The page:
Below Old Mill, the river flattens and widens, with a few shingle rapids until a long footbridge high above the river is seen ahead. Very shortly beyond this is Sedgwick gauging weir, with the main flow passing over a wide slot left of centre. Shingle washes over this in flood, resulting in a large bank where it is dropped just down stream. This contributes to the formation of a large boil and huge towback on this section, which should be avoided at any water level. The usual route is to run far right, or portage that side (avoiding private gardens on the left). The river continues wide and shallow beyond, with an island best passed to the left. Soon another rapid appears ahead, with a remarkable similarity to Prizet Bridge. Again, a breakout right gives access to shallow ledges and an easy escape to the road, which might be a preferred option for paddlers finding the river to be towards their limit so far. Once you drop down into Sedgwick Bridge gorge, there is no easy escape from the following awkward L-shaped drop, and the final impressive fall.
Sedgwick bridge rapid - the start of a really attractive little gorge
The rapid into the gorge has a bigger drop than Prizet Bridge, and often forms a big haystack, but the flow goes straight through the middle with no rocks impeding the route. A flat boily section follows, hemmed in by rock walls dripping waterfalls and cascades, which catch the sun beautifully if it is shining. Almost immediately after the bridge is an L-shaped drop, into a very aerated pool, and a nasty undercut right wall. The least hazardous route is to stay hard left (landing for inspection possible unless it is really high), and boof off the ledge as far forward as there is water, particularly avoiding the corner slot.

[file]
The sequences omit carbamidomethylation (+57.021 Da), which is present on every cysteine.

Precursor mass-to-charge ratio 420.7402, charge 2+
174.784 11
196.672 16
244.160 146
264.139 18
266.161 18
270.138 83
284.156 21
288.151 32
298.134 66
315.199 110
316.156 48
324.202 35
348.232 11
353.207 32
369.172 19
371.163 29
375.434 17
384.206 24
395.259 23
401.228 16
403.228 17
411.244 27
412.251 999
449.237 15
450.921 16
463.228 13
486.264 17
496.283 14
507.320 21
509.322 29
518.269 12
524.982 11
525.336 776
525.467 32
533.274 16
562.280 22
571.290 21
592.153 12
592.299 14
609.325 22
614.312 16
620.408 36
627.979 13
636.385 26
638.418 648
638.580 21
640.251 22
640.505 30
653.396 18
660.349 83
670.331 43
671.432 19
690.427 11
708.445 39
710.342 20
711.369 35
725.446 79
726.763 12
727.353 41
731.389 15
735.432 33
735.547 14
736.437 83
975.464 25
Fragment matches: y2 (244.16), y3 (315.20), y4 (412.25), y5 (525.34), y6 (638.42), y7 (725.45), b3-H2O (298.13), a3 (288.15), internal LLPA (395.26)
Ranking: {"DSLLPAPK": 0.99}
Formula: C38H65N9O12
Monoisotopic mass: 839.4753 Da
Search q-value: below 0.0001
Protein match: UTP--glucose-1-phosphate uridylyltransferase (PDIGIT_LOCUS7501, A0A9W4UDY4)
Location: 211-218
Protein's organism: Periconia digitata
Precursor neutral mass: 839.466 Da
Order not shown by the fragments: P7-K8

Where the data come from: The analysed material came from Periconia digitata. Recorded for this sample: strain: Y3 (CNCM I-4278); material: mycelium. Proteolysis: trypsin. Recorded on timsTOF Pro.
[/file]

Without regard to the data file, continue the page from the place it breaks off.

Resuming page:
The L-shaped drop - off the left hand ledge to avoid the nasties.
From below - the L-shaped drop is a good place to see the quality of your boof.
A short flat reach (keep left of an island) leads via a small weir, which needs watching as trees and branches are often found lodged. Right of centre is usually best. Recently this has indeed been blocked by timber, making the route right of the island necessary, dropping another weir. Landings are possible (if discreet) for a quick inspection of the final drop but it is frowned upon to land to the right, close to the houses. If the left-hand route was open, hte way down to Force Falls is fairly straightforward. If the right hand route was necessary, it's a little more awkward and you don't get as much time to pick the line into the drop.
The final drop, Force Falls, is the most spectacular, as the paddler finds a horizon line ahead which hides the route, until, suddenly dropping over that, the river opens very abruptly into a noisy cascade into a very aerated pool. This usually proves a lot less fearsome than it looks as the speed of the water just shoots you out to splat down and paddle on, often without needing even a brace. Keeping fairly far right over the first horizon line gives the best chance of hitting the ideal spot on the main drop. Avoid the left, as there are rocks to hit in lower water, and a capsize at the bottom in higher water will end up washed into the rock wall where rolling up is difficult, and there are some nasty undercuts. Too far right will usually see you deposited in a relatively safe eddy one way up or the other...
Sarah Waddington dropping through the tongue over Force Falls
Below the big area of slack water are shallow gravel rapids which form important spawning beds for fish too lazy or knackered to ascend the fish ladder (probably hungry as well as tired, which is why you'll often find fishermen here). Get out river right directly under the bridge and climb up to the concrete footpath above, on the upstream side of the bridge. It's possible to park either side of the bridge, though often less crowded on the downstream side reached via a minor road leaving the A590 dual carriageway on the east at SD499865.